What you need to know about the British Museumâ€™s manga exhibition â€“ the largest ever outside Japan22nd May 19 | Lifestyle
Documenting the rise of a pop culture empire.
In Hoshino Yukinobu’s 2010 manga, Professor Munakata’s British Museum Adventure, the eponymous professor embarks on a series of adventures inspired by the museum’s artefacts.
His Dan Brown-esque escapades revolve around a terrorist group kidnapping the rocks of Stonehenge, and in the ensuing carnage Munakata must examine, understand and defend several jewels of the museum’s collection.
Manga has already hosted the British Museum, so now the museum is returning the favour. Here’s what you need to know about its new Manga exhibition (opening May 23), the largest ever to leave the motherland…
What is manga?
Given that manga can be anything from children’s picture books to violent pornography, summarising it can be rather difficult.
At its simplest, it’s a form of Japanese graphic novel or comic, read from right to left, usually serialised and often in black and white. It’s also a multi-million dollar pop culture empire that exports to every corner of the globe.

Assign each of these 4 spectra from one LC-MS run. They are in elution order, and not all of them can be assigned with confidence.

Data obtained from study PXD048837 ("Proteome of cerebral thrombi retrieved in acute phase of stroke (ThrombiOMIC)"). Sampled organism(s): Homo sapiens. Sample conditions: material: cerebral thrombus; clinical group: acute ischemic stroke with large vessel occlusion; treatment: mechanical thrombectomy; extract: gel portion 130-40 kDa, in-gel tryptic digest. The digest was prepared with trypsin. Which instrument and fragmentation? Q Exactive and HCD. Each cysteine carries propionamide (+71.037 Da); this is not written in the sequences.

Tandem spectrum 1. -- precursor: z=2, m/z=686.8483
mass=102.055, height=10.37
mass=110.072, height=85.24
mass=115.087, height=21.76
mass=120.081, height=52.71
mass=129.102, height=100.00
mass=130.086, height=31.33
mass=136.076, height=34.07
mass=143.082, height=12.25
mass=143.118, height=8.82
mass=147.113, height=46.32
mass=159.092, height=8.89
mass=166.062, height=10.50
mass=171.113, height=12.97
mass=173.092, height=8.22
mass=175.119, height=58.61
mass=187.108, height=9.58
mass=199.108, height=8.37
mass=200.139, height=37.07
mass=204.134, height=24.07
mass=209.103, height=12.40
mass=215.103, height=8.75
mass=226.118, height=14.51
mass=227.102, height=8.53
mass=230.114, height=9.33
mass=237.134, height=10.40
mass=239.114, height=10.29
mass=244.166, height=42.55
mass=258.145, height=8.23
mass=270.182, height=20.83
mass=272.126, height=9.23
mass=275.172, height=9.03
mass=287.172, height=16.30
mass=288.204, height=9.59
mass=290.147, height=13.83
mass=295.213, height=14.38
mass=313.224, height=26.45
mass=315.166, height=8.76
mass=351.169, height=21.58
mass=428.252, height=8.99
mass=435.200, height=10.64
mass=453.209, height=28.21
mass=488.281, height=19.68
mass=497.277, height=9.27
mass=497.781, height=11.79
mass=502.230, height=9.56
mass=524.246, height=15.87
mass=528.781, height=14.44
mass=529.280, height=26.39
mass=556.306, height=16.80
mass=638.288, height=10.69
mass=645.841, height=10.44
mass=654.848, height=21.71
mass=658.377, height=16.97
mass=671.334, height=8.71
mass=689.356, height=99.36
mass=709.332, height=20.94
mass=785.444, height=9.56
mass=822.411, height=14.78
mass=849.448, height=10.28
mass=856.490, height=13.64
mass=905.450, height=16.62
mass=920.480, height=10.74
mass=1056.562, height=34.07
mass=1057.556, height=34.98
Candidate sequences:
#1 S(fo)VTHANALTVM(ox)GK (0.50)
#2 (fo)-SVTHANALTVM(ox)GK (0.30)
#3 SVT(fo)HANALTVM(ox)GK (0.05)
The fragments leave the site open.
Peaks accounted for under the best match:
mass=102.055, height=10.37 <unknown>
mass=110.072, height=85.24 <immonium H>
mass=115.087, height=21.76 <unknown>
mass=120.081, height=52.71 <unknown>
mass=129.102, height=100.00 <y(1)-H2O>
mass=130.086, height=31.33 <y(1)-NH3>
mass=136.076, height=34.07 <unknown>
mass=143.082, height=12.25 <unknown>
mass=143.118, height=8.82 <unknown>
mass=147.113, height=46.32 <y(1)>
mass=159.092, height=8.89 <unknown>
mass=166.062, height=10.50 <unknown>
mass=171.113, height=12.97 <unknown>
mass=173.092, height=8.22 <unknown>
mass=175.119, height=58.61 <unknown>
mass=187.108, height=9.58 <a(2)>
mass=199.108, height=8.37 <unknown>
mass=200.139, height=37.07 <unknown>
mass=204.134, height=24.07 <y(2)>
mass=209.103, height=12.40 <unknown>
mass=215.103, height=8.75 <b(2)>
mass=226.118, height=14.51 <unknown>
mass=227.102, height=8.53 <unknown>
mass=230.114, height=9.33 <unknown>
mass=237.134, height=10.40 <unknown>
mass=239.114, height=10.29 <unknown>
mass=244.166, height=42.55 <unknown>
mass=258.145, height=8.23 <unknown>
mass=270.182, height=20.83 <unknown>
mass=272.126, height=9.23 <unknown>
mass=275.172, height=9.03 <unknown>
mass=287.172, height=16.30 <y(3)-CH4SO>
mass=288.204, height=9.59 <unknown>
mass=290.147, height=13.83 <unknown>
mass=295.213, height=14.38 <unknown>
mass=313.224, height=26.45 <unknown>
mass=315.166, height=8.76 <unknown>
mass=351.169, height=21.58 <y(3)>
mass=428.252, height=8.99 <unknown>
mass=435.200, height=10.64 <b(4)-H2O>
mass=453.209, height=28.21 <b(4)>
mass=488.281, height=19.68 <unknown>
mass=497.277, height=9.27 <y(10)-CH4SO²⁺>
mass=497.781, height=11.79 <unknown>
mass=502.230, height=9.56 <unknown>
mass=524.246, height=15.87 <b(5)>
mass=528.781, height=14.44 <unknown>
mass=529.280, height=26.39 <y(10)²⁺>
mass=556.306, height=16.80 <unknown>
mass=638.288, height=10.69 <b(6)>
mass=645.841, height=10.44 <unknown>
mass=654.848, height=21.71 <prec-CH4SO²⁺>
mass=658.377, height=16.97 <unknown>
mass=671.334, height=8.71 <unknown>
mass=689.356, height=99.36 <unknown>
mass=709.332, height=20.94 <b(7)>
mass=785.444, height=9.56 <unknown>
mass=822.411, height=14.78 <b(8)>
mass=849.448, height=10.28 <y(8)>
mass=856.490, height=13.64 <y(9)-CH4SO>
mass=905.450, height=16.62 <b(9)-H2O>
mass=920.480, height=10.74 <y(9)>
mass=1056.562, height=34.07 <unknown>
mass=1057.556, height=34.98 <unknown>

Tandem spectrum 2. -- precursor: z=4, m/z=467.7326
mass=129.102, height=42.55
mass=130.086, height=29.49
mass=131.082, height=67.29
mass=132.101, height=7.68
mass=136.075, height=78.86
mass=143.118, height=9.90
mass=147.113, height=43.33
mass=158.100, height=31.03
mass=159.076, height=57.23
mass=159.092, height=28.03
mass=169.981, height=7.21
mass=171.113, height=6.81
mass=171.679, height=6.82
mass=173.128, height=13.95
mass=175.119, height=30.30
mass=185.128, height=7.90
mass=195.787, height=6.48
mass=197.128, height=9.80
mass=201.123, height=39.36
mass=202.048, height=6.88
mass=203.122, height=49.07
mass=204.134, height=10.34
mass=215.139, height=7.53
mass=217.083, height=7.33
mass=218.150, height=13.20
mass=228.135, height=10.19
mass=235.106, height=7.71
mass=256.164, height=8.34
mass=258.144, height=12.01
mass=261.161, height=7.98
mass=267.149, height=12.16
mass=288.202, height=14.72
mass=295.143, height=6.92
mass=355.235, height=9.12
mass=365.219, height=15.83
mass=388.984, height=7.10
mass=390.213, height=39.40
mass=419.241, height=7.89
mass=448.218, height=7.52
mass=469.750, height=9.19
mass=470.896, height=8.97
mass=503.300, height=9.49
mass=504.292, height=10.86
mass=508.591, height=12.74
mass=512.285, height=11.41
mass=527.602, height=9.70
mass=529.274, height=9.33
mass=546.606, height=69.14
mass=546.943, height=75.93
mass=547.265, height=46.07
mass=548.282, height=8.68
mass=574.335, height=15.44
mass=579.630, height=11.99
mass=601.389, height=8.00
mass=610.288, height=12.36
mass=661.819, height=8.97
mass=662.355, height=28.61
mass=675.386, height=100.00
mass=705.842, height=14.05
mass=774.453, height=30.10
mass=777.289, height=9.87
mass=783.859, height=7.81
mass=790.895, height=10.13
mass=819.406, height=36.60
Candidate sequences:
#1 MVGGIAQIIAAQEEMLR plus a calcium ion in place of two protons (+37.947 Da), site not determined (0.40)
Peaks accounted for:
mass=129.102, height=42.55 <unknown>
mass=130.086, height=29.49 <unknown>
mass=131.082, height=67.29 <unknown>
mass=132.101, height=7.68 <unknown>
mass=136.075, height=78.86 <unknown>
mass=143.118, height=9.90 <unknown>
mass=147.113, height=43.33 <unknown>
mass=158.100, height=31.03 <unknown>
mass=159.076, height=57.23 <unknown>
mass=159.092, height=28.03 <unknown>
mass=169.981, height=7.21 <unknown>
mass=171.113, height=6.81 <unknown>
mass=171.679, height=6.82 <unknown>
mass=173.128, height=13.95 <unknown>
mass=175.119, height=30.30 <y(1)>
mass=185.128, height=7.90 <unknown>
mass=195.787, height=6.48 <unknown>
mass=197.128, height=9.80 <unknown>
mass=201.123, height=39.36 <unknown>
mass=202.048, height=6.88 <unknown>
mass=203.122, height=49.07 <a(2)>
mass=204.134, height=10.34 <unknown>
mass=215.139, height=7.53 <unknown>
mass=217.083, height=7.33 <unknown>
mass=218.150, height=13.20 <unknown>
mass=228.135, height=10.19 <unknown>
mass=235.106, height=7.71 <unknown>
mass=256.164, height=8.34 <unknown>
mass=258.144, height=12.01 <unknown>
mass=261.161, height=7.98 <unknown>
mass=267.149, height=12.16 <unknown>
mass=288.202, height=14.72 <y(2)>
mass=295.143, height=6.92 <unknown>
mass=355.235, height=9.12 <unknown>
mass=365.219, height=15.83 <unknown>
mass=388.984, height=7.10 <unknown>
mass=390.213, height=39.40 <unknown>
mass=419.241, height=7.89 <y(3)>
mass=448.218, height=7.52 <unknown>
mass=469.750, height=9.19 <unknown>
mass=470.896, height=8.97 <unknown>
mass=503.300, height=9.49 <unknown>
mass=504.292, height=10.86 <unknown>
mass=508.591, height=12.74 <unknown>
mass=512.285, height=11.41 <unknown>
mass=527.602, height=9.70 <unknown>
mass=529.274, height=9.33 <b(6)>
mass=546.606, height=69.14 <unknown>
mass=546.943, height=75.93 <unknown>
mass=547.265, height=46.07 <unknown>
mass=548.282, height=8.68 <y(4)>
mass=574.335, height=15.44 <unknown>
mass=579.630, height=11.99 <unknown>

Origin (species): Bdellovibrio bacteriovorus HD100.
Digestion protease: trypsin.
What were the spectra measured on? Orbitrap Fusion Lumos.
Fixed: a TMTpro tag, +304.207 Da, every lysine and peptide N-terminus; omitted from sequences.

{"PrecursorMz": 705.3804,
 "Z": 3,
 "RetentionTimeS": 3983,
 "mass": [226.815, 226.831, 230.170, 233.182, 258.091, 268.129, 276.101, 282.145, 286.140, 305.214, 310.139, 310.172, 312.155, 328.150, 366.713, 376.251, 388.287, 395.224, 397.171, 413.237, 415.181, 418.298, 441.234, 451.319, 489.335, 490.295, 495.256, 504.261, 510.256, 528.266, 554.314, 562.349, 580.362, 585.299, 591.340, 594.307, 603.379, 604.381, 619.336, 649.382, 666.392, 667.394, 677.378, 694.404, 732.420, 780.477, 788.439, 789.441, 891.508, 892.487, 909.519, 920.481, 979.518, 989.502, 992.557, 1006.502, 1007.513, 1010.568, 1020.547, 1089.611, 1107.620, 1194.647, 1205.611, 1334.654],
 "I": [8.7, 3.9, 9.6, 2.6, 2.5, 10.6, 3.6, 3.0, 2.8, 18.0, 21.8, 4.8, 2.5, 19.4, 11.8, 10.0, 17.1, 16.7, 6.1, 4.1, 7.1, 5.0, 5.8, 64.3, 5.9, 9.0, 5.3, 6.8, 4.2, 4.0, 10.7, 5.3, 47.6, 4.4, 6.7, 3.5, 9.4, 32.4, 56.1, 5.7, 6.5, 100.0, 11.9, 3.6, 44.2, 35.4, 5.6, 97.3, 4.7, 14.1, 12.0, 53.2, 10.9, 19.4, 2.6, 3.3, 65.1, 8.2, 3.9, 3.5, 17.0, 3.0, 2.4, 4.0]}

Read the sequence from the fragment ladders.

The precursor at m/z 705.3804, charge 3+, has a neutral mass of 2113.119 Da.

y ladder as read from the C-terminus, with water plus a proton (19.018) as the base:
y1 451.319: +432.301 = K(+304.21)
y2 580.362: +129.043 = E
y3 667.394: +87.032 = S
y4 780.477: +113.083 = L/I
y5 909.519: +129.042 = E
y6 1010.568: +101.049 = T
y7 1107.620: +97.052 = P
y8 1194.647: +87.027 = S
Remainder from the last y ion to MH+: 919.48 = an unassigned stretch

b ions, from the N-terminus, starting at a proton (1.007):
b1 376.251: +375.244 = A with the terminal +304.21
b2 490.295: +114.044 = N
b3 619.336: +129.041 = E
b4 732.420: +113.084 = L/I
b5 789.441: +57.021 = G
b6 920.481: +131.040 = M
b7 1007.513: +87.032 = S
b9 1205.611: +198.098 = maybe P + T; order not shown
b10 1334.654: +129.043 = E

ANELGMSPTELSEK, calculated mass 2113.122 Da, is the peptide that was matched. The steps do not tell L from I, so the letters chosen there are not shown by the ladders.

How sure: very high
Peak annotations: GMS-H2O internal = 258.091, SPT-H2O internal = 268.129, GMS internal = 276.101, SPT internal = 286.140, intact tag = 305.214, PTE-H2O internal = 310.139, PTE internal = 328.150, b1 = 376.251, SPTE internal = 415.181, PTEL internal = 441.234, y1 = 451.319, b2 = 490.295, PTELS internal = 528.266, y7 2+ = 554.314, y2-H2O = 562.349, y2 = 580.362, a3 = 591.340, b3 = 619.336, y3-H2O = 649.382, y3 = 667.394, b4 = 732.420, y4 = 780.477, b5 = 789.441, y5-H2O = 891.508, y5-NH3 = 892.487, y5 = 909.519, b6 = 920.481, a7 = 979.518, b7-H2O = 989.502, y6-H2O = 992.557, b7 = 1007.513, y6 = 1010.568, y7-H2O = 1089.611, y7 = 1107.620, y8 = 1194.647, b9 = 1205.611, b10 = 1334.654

Manga, and its better-known cousin, anime (which is an animation) share an almost symbiotic relationship, and roughly 60% of all Japanese anime is based on a manga source.
Stereotypical manga tropes – dinner-plate eyes, kaleidoscopic hair, heavily stylised set pieces and almost universally absent parents – have traditionally confused some Western audiences, so Britain’s manga market has chiefly been built online.
Newcomers to the genre should start with a mainstream franchise. Threshold titles include Death Note, a Gothic tale of a teenager with the power to kill almost at will, and the popular if endurance-testing mega-series, Naruto.
Manga on show
Naturally manga is far older than its presence online. Literally meaning “drawings run riot”, the exhibition traces the medium back to 18th century artist Katsushika Hokusai (he of the famous Japanese wave) whose miscellaneous drawings of people and places were published as ‘Hokusai Manga’.
The displays take a deep dive through the decades of the discipline’s development, illustrated with an array of historical artefacts. Foremost among them is the Shintomiza Kabuki Theatre Curtain – 17 metres long and four metres wide, this 1880 masterpiece features ghosts, ghouls and demons, and is now so delicate it will never again leave Japan.
Particularly compared to last year’s exhibition on Rodin and art in ancient Greece, manga is not the British Museum’s typical diet, and many displays are unusually interactive.
Visitors are taught the basic tenets of reading and drawing manga, can browse a large library of genres, and can create a ‘manga-fied’ version of themselves with a specially designed camera. The exhibition is curated not by a person, but by a bespoke, white rabbit named Mimi-chan.
© Press Association 2019